The Students’ Guide to Saving Money

Try these do’s and don’ts and see how much you save

Everyone knows that being a student means you are living on a tight budget. Going to career school or college is an investment in your future, but for the here-and-now, it means tightening your belt. To help make your dollars stretch further every week, try these do’s and don’ts. They won’t make you rich, but they may help you have a little extra spending money when you most need it.

Don’t buy a cup of coffee and a doughnut every morning

Do eat breakfast at home
With so many coffee shops and doughnut shops on every corner, it’s easy to fall into the habit of buying breakfast every day. The next thing you know, you are out 5 or 6 dollars before your classes even begin in the morning. Instead, eat breakfast at home. Making your own coffee and having a healthy breakfast at home can save you time and money.

Don’t shop for groceries at convenience stores

Do make a weekly trip to a grocery store
A student’s life can get pretty busy, and it is tempting to pick up whatever you need when you stop at a convenience store. Unfortunately, prices are marked up at convenience stores, and you almost always do better if you buy it at a regular grocery store. If you’re careful with coupons, you can really save a lot.

Don’t overspend on your credit cards

Do pay off your balance every month
Credit cards are convenient, because they allow you to buy something without having to pay for it right away. This works fine if you always pay your balance off each month. But if you only pay the minimum balance, the interest will start racking up fast. Some students choose to have a debit card instead of a credit card. If you are worried about overspending, a debit card is an option to consider until you are sure you can handle a credit card.

Don’t live by yourself

Do find roommates to share the rent
For students, one of the biggest expenses after tuition is housing. Finding a roommate allows you to share the rent payments and other expenses. Finding several roommates can help even more.

Don’t give in to your wants

Do identify what you need
When you are living on a restricted budget, it’s important to consider your wants versus your needs. You might want to buy a new pair of shoes, upgrade to the latest smart phone, or get new body art, but do you really need to? Be strict with your spending, and make sure you are focusing on the things you truly need.

Don’t assume you won’t get financial aid

Do look for grants, scholarships, and loans with lower rates
Depending on your skills and achievements, you may be able to find financial aid in the form of grants or scholarships. Even if it’s a relatively small amount of money, every little bit helps when it comes to paying your tuition.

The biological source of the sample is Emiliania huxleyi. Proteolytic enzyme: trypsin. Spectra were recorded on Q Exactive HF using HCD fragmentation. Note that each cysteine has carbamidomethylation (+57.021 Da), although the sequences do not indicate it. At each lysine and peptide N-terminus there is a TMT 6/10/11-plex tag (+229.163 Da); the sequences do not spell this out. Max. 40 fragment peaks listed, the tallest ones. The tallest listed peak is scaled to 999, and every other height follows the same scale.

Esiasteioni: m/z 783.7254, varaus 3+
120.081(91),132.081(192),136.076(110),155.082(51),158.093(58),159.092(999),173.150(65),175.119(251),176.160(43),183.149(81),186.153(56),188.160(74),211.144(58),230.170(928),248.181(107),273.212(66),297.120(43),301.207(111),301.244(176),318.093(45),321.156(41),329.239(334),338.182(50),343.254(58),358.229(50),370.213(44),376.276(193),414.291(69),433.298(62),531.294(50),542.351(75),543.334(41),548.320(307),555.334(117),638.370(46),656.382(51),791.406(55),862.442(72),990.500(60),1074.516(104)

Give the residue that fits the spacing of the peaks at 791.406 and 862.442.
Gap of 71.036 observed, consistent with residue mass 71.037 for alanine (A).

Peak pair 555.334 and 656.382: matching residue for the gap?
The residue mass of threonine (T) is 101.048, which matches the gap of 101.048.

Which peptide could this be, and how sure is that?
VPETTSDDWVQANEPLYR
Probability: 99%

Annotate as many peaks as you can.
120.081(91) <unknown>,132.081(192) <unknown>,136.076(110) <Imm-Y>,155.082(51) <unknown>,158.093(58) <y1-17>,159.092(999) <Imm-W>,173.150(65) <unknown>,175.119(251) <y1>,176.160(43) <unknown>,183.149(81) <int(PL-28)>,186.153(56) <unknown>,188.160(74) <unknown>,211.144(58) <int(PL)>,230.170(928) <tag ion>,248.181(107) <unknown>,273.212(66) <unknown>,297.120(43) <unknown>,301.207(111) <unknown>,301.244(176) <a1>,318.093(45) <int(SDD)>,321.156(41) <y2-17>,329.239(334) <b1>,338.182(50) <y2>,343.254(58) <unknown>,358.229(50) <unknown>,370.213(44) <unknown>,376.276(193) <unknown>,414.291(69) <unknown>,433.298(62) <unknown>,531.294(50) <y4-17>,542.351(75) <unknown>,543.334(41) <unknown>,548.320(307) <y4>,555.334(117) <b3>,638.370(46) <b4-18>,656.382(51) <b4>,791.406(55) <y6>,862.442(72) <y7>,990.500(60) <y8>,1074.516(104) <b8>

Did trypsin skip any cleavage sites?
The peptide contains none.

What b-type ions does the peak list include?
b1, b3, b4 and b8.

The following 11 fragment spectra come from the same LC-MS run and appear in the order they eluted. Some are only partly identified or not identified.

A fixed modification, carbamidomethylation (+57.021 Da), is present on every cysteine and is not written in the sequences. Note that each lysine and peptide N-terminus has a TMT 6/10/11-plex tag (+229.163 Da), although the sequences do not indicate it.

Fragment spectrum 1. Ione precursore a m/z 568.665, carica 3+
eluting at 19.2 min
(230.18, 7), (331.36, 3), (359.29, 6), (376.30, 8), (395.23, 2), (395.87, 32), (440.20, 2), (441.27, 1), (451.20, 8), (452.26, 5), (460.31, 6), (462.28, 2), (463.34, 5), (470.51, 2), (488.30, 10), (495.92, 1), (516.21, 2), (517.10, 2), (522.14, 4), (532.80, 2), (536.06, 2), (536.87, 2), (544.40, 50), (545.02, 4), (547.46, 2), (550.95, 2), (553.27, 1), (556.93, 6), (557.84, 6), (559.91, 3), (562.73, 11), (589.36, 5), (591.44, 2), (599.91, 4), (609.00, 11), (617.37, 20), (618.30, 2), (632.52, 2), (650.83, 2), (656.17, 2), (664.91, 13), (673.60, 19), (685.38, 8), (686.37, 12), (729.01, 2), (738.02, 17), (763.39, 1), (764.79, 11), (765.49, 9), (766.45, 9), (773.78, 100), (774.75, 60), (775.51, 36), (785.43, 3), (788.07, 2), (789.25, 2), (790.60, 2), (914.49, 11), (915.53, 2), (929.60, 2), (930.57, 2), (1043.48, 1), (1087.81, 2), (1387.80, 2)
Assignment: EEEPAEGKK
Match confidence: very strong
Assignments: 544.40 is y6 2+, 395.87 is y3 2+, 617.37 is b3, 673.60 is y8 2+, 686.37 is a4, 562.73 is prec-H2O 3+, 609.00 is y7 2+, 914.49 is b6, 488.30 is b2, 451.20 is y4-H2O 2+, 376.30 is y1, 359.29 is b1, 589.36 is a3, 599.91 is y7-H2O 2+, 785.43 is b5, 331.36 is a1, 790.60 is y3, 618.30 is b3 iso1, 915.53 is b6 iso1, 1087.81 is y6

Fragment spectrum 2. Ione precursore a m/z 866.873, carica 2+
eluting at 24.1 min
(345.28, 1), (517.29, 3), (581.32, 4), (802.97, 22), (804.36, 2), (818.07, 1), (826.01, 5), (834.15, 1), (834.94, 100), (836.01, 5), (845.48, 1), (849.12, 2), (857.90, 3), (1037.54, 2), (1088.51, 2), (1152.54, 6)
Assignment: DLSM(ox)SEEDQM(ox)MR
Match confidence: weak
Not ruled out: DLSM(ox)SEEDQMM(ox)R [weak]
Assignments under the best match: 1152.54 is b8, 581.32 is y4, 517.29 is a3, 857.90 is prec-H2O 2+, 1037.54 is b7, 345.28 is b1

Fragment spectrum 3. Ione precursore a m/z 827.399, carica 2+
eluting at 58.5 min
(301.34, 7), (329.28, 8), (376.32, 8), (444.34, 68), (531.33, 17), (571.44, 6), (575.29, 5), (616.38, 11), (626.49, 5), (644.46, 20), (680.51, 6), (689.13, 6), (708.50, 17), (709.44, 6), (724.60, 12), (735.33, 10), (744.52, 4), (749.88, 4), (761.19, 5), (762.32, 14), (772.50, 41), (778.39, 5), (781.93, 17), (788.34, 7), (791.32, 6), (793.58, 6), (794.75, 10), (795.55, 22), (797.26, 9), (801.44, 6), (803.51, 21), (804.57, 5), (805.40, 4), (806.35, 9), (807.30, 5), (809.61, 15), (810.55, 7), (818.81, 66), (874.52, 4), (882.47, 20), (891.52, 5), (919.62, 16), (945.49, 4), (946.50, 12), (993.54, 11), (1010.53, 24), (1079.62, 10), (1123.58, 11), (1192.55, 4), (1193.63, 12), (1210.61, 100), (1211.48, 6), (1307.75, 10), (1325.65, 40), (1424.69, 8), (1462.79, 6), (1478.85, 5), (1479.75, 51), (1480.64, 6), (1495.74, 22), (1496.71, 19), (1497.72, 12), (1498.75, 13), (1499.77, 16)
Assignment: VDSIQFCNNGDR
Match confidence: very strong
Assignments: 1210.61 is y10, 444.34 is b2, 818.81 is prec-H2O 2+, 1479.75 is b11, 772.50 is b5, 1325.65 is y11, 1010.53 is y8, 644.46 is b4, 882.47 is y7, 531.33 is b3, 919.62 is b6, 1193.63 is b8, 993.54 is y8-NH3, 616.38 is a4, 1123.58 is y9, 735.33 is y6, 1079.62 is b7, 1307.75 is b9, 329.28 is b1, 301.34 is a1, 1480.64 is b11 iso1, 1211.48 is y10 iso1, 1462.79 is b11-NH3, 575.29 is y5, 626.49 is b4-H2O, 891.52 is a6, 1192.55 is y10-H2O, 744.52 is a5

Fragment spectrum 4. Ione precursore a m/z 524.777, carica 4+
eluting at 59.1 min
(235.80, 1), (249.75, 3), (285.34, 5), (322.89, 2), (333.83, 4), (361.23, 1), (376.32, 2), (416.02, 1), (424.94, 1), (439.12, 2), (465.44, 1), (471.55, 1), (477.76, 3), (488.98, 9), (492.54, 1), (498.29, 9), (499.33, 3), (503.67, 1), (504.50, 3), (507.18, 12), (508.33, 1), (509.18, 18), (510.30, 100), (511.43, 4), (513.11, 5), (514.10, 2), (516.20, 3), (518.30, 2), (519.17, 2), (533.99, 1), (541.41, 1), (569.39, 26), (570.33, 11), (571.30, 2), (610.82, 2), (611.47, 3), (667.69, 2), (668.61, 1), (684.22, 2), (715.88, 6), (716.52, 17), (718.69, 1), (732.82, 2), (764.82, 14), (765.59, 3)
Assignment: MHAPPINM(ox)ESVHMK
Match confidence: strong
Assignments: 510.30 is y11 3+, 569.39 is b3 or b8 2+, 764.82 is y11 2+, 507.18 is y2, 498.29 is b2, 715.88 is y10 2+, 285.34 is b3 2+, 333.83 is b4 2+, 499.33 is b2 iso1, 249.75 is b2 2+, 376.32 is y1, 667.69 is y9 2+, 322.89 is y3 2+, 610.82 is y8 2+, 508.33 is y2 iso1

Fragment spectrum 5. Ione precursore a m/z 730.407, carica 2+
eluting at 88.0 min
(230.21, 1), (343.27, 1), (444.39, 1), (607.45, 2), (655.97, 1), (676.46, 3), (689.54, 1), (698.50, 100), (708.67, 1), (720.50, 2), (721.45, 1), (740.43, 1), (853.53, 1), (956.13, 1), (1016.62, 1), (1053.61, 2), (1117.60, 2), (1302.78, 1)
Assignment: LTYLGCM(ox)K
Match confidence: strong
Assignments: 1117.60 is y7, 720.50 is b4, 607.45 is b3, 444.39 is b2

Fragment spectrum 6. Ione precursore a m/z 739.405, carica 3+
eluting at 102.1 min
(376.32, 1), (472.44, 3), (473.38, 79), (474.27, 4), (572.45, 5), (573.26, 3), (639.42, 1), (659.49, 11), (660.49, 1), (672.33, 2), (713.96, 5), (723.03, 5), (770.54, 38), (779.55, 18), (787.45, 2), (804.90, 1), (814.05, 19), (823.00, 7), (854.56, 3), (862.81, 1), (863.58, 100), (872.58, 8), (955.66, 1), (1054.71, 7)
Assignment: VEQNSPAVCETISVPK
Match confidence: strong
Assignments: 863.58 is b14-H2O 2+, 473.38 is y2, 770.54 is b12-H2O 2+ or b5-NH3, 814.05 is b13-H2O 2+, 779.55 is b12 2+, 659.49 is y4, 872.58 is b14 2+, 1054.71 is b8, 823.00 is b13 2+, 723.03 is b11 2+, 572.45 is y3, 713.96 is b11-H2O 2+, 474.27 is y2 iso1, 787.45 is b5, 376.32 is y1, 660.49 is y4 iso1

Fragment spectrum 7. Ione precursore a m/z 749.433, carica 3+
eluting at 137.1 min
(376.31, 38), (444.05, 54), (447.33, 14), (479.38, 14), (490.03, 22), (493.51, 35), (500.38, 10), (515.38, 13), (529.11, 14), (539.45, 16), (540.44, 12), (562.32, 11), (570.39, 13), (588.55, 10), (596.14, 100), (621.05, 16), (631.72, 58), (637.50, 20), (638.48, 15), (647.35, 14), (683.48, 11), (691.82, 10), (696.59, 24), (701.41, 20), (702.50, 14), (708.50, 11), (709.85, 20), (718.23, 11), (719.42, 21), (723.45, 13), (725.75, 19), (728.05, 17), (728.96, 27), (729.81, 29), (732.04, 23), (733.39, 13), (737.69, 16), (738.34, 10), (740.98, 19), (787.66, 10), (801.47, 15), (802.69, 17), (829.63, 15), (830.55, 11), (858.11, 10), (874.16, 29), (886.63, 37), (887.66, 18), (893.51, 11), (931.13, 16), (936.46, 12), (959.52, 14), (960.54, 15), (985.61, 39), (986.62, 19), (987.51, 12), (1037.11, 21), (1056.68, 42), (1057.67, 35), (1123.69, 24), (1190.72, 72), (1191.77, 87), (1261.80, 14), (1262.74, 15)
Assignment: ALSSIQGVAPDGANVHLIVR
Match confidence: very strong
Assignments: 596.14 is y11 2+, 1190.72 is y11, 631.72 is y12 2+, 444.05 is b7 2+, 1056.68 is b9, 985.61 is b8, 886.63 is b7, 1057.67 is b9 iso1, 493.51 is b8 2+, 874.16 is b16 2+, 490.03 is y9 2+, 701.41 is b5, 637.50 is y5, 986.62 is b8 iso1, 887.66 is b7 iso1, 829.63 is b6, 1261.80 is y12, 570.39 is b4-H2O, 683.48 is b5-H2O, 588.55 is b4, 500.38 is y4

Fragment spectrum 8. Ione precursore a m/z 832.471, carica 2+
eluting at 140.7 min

Don’t wait until graduation to start working

Do look for part-time work that can bring in extra money
Your course workload may be difficult, but you still may be able to find a part-time job that will fit around your studies. Inquire at the school to see if there are any work-study programs available. Inquire about jobs in retail, food service, or other service-oriented jobs that need evening and weekend help. You may even be able to find flexible work like babysitting or house cleaning.

Don’t spend too much on vices

Do see where you can cut back your consumption
If you like to have a few drinks, or if you are a smoker, then you know that these vices can cost a fair amount of money. You can do your wallet a favor and your body a favor by trying to cut back or quit. Try the American Lung Association’s stop smoking website for help in quitting smoking. If you drink too much alcohol, talk to your doctor about safe ways to quit or cut back.

Don’t spend your money to the last dime

Do try to save just a small amount each week
Being a student isn’t the best time in the world to start a major investment portfolio, but it’s still a good practice to try to save a little bit of money each week. This can come in handy in case of unexpected expenses, and it also teaches you a good financial habit.

Don’t take the first cell phone plan you are offered

Do shop around and find the best deal
If you aren’t careful when you purchase a phone, you may enter into a cell phone contract that is too long or too expensive or both. Once your contract runs out, start shopping around for a better service provider. One tip is to get the same carrier that most of your friends and family use; this way, your in-network calls and texts to them may be free. You might also consider getting a free texting app like What’s App. Some people find that buying a used phone instead of a new phone can avoid getting locked into a long service contract. Whatever you do, be sure to shop around and find the best deal for you!

Don’t buy full-priced, brand new items if you can avoid it

Do shop around for bargains
These days with Internet shopping, coupons via email, and platforms like eBay and Craigslist, there are plenty of ways to find a bargain. Instead of buying something the first place you see it, do a little shopping around before you make a purchase…you never know, you might find a great deal!

We hope these do’s and don’ts have helped you evaluate your spending habits and find a few ways to cut back. It’s not easy living on a tight budget, but finding new ways to save can be rewarding. Once you get the hang of these tips, you will be glad for every dollar that you save!